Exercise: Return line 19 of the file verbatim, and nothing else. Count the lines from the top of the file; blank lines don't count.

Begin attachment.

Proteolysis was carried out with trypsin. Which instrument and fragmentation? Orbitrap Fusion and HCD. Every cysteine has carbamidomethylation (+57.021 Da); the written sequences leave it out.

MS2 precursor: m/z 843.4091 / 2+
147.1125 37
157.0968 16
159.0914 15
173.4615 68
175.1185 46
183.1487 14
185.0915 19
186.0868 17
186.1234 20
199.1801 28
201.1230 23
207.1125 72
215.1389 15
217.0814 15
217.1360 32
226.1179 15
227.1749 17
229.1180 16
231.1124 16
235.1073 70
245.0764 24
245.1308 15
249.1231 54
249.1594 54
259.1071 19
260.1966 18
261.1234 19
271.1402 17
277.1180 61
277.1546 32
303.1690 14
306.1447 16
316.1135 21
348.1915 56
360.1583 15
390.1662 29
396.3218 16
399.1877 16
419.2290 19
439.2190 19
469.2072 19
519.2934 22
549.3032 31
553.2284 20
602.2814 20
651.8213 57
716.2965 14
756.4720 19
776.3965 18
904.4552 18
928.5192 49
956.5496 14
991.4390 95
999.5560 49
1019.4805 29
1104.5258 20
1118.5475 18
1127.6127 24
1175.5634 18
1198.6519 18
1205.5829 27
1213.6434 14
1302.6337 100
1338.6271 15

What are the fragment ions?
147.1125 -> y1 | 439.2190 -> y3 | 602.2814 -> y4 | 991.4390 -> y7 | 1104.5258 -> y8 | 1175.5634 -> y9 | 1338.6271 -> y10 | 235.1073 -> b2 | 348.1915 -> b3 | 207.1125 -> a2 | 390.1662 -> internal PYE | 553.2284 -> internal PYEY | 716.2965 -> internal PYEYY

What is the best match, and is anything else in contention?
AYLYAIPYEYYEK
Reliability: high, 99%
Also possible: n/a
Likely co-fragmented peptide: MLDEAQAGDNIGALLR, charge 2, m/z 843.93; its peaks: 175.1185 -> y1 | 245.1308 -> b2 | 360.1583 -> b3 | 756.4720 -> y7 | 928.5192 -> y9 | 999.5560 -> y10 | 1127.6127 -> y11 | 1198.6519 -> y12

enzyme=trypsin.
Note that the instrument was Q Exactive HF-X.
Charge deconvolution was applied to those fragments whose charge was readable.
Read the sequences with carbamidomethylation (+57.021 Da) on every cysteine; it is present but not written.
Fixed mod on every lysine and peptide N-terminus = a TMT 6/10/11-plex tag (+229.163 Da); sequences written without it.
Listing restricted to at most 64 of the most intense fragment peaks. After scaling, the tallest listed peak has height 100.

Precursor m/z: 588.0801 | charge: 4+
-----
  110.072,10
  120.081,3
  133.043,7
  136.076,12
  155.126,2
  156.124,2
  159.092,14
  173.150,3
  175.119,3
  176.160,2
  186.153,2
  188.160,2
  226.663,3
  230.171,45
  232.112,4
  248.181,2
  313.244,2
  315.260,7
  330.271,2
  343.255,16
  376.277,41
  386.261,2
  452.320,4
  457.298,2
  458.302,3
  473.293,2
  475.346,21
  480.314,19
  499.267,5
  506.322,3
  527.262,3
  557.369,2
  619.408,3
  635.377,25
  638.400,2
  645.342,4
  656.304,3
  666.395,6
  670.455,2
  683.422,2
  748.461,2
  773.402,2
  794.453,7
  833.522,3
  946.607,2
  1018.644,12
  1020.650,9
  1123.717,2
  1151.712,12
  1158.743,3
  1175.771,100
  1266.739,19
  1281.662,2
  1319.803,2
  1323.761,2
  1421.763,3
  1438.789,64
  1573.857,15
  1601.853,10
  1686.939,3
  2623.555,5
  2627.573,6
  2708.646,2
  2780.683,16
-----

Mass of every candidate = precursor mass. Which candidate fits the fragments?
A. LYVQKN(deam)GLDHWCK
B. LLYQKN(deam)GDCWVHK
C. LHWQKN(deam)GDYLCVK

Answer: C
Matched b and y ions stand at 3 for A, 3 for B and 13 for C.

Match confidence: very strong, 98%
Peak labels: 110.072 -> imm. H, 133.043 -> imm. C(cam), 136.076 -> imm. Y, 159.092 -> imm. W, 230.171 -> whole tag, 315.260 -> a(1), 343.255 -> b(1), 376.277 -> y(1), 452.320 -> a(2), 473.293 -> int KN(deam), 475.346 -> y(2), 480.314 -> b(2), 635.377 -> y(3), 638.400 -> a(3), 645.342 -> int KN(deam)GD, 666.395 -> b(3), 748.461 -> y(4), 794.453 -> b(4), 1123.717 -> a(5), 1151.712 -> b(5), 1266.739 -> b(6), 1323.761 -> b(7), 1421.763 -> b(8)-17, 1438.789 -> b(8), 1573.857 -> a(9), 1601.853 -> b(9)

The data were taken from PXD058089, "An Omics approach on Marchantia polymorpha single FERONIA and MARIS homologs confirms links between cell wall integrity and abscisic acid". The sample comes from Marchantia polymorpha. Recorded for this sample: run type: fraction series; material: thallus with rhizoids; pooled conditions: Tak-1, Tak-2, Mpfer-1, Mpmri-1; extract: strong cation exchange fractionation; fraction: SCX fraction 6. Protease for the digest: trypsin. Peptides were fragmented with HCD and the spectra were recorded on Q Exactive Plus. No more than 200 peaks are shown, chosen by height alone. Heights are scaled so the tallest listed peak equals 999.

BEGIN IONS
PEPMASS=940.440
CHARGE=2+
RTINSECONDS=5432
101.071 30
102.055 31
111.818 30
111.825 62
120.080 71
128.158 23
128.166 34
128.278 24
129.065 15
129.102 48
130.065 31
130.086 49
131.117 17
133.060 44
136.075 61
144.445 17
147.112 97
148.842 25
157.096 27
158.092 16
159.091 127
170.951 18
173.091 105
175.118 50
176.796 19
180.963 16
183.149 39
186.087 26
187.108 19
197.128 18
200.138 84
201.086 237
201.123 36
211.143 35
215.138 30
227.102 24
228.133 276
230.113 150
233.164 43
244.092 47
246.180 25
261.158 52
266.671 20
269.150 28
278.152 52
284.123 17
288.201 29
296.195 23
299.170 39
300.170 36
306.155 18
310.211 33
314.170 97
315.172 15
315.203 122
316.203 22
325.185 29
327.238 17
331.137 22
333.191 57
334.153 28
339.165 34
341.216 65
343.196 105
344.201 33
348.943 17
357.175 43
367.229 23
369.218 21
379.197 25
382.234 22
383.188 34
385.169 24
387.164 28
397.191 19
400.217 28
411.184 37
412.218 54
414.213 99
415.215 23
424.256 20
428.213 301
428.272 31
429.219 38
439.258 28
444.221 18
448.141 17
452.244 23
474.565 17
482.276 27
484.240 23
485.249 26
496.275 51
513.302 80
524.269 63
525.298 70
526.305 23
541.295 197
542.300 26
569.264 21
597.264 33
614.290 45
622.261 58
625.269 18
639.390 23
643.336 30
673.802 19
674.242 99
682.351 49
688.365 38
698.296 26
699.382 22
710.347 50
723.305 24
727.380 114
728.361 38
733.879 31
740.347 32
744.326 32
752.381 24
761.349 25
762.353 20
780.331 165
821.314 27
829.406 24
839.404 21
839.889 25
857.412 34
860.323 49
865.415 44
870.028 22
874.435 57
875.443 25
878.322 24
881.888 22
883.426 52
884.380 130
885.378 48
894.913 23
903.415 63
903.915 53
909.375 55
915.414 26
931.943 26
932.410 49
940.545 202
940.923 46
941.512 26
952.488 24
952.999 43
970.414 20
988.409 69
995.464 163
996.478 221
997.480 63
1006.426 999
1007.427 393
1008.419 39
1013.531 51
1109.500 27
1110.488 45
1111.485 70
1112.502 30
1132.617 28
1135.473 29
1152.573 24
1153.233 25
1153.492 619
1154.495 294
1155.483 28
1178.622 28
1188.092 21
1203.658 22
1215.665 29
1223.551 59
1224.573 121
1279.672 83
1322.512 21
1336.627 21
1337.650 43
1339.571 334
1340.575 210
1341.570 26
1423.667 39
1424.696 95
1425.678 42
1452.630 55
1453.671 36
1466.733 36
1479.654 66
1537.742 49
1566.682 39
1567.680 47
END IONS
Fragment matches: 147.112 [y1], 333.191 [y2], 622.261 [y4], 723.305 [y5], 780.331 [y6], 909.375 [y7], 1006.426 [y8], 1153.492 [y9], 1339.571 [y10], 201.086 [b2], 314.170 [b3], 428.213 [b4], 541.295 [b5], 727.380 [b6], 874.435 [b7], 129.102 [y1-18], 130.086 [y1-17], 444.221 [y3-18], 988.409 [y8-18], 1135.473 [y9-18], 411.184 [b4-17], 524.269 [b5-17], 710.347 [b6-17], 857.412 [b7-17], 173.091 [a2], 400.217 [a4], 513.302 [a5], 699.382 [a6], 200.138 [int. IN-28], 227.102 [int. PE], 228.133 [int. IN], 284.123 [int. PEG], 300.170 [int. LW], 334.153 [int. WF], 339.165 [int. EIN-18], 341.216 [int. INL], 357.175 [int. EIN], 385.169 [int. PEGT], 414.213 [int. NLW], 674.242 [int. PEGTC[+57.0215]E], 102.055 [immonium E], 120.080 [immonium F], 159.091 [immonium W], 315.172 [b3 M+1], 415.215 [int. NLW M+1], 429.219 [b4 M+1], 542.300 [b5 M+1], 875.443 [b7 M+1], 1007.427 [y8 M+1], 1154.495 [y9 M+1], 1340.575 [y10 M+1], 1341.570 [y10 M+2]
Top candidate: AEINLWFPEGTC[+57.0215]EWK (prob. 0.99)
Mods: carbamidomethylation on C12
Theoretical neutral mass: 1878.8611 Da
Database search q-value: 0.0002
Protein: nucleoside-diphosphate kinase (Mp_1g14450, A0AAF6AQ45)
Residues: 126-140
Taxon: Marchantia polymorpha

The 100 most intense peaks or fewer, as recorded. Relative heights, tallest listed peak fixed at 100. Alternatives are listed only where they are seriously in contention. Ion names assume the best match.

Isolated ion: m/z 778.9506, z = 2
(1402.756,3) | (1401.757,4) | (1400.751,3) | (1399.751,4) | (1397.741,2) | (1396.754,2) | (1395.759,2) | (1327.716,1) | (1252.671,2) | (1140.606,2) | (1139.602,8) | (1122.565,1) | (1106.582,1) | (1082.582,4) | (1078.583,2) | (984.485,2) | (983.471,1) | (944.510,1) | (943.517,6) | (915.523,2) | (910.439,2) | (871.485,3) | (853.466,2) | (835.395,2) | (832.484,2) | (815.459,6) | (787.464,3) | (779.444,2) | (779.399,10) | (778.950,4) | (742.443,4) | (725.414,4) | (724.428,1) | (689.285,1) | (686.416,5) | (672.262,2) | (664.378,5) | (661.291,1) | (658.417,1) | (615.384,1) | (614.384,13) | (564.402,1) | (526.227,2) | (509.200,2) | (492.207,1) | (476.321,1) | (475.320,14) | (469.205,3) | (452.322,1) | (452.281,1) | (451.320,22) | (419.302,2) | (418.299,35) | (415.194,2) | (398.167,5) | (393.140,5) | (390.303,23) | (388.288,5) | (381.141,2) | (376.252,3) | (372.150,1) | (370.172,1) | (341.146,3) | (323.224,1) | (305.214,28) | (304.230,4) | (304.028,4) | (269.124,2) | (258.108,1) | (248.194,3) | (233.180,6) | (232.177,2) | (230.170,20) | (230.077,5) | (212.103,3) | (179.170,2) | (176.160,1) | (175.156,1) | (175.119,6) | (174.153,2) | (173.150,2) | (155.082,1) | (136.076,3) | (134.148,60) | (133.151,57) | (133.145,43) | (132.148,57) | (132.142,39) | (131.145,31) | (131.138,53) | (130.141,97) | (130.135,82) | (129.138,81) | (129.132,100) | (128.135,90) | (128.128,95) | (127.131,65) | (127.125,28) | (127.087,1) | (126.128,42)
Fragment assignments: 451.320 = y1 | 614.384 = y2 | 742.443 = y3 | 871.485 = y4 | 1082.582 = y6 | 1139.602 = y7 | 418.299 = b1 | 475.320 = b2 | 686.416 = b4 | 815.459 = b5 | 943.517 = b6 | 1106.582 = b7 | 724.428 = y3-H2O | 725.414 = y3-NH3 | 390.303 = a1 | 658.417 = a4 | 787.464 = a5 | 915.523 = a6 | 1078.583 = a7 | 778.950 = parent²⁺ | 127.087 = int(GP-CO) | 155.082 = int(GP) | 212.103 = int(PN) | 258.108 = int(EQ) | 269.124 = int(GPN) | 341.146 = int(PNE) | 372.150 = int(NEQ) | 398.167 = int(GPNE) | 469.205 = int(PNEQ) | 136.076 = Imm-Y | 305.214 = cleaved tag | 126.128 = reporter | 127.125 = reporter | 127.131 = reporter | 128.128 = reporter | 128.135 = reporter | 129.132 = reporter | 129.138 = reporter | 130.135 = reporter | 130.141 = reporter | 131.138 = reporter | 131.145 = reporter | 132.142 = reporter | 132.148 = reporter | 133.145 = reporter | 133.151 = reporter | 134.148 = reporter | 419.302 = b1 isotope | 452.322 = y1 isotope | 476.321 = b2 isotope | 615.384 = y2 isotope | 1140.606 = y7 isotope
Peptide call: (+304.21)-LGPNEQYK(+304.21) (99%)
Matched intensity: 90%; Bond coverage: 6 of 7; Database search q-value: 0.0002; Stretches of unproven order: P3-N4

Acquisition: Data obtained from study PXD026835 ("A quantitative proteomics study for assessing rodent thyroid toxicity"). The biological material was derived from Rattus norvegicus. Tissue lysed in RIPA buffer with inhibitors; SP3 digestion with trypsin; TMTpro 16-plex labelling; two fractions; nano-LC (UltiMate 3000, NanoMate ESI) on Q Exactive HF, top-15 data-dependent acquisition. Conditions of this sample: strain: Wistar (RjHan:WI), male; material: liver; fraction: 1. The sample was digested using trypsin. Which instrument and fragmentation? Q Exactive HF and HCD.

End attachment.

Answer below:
227.1749 17